In executing these functions a toolkit was devised consisting of five important resources, which the infection control nurse could apply during a disaster. They are the use of fact sheets in identifying the extent of infections; designing posters and other information disseminating materials for kids/ schools/nurseries; executing a faith-based emergency plan, educating individuals and family in preparation for disaster outcomes (Veenema, 2007).
Center for Disease Control (CDC) has issued guidelines for an infection control nurse to maintain a fact sheet during any disaster. It encompasses instructing residents to clean, disinfect and practice proper hygiene in an effort to limit the growth of viruses, bacteria, mildew and mold. Next is communicating to survivors the need for seeking immediate medical attention should they are injured during the disaster; become ill due to some contamination or cannot cope with stress of being victims of a disaster (Centers for Disease Control and Prevention, 2013).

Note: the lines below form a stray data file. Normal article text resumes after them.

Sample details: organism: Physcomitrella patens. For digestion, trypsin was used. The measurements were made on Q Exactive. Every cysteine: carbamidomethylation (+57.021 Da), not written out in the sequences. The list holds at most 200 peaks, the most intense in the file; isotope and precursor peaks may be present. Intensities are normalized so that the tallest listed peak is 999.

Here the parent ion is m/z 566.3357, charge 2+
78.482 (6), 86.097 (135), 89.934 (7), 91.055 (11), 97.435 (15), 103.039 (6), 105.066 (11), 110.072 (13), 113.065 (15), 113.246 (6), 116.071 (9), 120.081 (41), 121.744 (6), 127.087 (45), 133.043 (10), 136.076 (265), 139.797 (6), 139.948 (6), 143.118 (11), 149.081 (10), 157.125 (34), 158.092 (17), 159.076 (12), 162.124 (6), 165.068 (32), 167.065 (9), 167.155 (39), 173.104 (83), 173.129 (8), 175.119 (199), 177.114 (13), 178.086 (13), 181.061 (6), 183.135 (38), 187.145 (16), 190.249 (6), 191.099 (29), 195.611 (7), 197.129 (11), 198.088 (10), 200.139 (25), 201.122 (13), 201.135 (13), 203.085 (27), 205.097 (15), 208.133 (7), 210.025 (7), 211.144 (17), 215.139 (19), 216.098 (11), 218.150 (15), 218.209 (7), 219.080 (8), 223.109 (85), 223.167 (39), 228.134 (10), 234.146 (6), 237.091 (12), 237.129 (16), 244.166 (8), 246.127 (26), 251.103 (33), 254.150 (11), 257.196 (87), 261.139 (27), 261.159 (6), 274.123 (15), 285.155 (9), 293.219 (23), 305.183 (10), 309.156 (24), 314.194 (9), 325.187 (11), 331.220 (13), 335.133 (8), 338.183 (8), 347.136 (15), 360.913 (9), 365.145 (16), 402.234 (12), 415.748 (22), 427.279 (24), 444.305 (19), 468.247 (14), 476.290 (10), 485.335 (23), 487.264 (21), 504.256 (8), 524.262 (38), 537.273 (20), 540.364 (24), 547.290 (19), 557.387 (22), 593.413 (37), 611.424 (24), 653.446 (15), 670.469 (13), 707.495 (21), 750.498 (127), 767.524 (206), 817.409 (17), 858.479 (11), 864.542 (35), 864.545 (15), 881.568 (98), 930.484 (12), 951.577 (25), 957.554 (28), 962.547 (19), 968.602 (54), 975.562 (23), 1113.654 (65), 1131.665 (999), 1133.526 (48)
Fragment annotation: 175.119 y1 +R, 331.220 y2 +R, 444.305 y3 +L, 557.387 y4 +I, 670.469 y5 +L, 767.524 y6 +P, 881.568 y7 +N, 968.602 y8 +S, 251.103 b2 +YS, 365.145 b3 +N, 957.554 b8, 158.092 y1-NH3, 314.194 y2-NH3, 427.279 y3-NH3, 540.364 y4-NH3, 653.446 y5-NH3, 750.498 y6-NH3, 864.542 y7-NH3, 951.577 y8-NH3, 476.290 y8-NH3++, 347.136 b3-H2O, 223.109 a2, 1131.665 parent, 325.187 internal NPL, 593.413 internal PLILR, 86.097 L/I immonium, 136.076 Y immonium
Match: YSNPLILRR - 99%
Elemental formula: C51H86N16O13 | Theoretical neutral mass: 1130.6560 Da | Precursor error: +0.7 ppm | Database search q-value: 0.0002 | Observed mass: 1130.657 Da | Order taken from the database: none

An important feature on the infection control disaster fact sheet is preventing carbon dioxide poisoning. Consequently, the community is advised to use devices/ substances/equipment such as generators, camp stoves, gasoline, natural gas, charcoal; grills or pressure washers in an open space away from their homes or open windows, open vents and doors since the poisonous gas could enter through these openings. Importantly the fact sheet must itemize the necessity of drinking enough fluids in order to keep cool avoiding heat related incidences (Centers for Disease Control and Prevention, 2013).
Centers for Disease Control and Prevention. Fact Sheet: Prevent Illness After a Disaster. CDC. 2013. Print
Smith, J. Mass Causality: Are you prepared? Nursing. 2010. Print.
Veenema, T. G. Disaster nursing and emergency preparedness. For chemical, biological, and radiological terrorism and other hazards. (3nd ed.). New York, NY: Springer Publishing Company 2007. Print